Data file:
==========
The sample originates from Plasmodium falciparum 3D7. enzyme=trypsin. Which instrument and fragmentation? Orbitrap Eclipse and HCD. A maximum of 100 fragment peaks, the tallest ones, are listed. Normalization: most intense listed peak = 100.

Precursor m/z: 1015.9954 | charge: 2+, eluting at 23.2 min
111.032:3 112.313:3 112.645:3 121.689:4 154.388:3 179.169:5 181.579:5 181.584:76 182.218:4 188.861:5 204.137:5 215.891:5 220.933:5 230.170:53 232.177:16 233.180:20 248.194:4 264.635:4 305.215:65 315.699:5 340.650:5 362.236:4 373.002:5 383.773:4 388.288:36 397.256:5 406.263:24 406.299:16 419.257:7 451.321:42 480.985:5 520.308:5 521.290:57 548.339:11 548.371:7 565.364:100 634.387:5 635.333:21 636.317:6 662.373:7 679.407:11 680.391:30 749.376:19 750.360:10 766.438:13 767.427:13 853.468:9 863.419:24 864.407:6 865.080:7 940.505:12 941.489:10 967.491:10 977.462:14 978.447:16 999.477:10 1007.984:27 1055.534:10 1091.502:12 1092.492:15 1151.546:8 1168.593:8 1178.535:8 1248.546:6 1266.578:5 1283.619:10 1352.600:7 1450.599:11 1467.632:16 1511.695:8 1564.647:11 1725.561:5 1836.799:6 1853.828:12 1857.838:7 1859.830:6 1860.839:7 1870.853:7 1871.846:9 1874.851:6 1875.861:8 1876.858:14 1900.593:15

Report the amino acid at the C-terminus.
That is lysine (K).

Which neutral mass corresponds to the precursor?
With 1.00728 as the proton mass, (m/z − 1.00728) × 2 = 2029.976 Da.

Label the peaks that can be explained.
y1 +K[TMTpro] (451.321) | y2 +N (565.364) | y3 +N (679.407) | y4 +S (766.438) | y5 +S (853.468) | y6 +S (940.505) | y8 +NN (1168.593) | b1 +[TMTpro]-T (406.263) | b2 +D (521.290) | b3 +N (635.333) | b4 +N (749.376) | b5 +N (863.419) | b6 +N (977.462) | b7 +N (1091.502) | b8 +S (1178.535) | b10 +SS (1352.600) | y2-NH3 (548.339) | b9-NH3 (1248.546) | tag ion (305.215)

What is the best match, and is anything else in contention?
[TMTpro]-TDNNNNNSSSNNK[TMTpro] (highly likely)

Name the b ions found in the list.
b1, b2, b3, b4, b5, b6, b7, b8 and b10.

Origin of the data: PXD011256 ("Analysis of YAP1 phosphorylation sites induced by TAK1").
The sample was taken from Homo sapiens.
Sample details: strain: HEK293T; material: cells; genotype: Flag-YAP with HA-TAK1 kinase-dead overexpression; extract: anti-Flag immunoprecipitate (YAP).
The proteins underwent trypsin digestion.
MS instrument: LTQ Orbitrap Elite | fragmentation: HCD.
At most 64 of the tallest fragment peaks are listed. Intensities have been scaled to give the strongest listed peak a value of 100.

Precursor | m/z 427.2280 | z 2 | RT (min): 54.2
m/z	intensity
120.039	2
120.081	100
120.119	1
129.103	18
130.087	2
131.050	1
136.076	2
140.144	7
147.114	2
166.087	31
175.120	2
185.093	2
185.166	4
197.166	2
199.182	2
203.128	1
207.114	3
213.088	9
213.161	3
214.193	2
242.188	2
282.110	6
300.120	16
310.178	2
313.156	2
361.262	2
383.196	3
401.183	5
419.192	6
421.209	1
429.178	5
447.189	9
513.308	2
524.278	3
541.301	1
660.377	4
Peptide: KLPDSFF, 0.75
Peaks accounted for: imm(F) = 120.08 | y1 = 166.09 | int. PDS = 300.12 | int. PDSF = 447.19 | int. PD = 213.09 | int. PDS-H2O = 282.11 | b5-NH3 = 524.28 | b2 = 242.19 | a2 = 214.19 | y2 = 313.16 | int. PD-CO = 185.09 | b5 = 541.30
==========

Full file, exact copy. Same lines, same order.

The sample originates from Plasmodium falciparum 3D7. enzyme=trypsin. Which instrument and fragmentation? Orbitrap Eclipse and HCD. A maximum of 100 fragment peaks, the tallest ones, are listed. Normalization: most intense listed peak = 100.

Precursor m/z: 1015.9954 | charge: 2+, eluting at 23.2 min
111.032:3 112.313:3 112.645:3 121.689:4 154.388:3 179.169:5 181.579:5 181.584:76 182.218:4 188.861:5 204.137:5 215.891:5 220.933:5 230.170:53 232.177:16 233.180:20 248.194:4 264.635:4 305.215:65 315.699:5 340.650:5 362.236:4 373.002:5 383.773:4 388.288:36 397.256:5 406.263:24 406.299:16 419.257:7 451.321:42 480.985:5 520.308:5 521.290:57 548.339:11 548.371:7 565.364:100 634.387:5 635.333:21 636.317:6 662.373:7 679.407:11 680.391:30 749.376:19 750.360:10 766.438:13 767.427:13 853.468:9 863.419:24 864.407:6 865.080:7 940.505:12 941.489:10 967.491:10 977.462:14 978.447:16 999.477:10 1007.984:27 1055.534:10 1091.502:12 1092.492:15 1151.546:8 1168.593:8 1178.535:8 1248.546:6 1266.578:5 1283.619:10 1352.600:7 1450.599:11 1467.632:16 1511.695:8 1564.647:11 1725.561:5 1836.799:6 1853.828:12 1857.838:7 1859.830:6 1860.839:7 1870.853:7 1871.846:9 1874.851:6 1875.861:8 1876.858:14 1900.593:15

Report the amino acid at the C-terminus.
That is lysine (K).

Which neutral mass corresponds to the precursor?
With 1.00728 as the proton mass, (m/z − 1.00728) × 2 = 2029.976 Da.

Label the peaks that can be explained.
y1 +K[TMTpro] (451.321) | y2 +N (565.364) | y3 +N (679.407) | y4 +S (766.438) | y5 +S (853.468) | y6 +S (940.505) | y8 +NN (1168.593) | b1 +[TMTpro]-T (406.263) | b2 +D (521.290) | b3 +N (635.333) | b4 +N (749.376) | b5 +N (863.419) | b6 +N (977.462) | b7 +N (1091.502) | b8 +S (1178.535) | b10 +SS (1352.600) | y2-NH3 (548.339) | b9-NH3 (1248.546) | tag ion (305.215)

What is the best match, and is anything else in contention?
[TMTpro]-TDNNNNNSSSNNK[TMTpro] (highly likely)

Name the b ions found in the list.
b1, b2, b3, b4, b5, b6, b7, b8 and b10.

Origin of the data: PXD011256 ("Analysis of YAP1 phosphorylation sites induced by TAK1").
The sample was taken from Homo sapiens.
Sample details: strain: HEK293T; material: cells; genotype: Flag-YAP with HA-TAK1 kinase-dead overexpression; extract: anti-Flag immunoprecipitate (YAP).
The proteins underwent trypsin digestion.
MS instrument: LTQ Orbitrap Elite | fragmentation: HCD.
At most 64 of the tallest fragment peaks are listed. Intensities have been scaled to give the strongest listed peak a value of 100.

Precursor | m/z 427.2280 | z 2 | RT (min): 54.2
m/z	intensity
120.039	2
120.081	100
120.119	1
129.103	18
130.087	2
131.050	1
136.076	2
140.144	7
147.114	2
166.087	31
175.120	2
185.093	2
185.166	4
197.166	2
199.182	2
203.128	1
207.114	3
213.088	9
213.161	3
214.193	2
242.188	2
282.110	6
300.120	16
310.178	2
313.156	2
361.262	2
383.196	3
401.183	5
419.192	6
421.209	1
429.178	5
447.189	9
513.308	2
524.278	3
541.301	1
660.377	4
Peptide: KLPDSFF, 0.75
Peaks accounted for: imm(F) = 120.08 | y1 = 166.09 | int. PDS = 300.12 | int. PDSF = 447.19 | int. PD = 213.09 | int. PDS-H2O = 282.11 | b5-NH3 = 524.28 | b2 = 242.19 | a2 = 214.19 | y2 = 313.16 | int. PD-CO = 185.09 | b5 = 541.30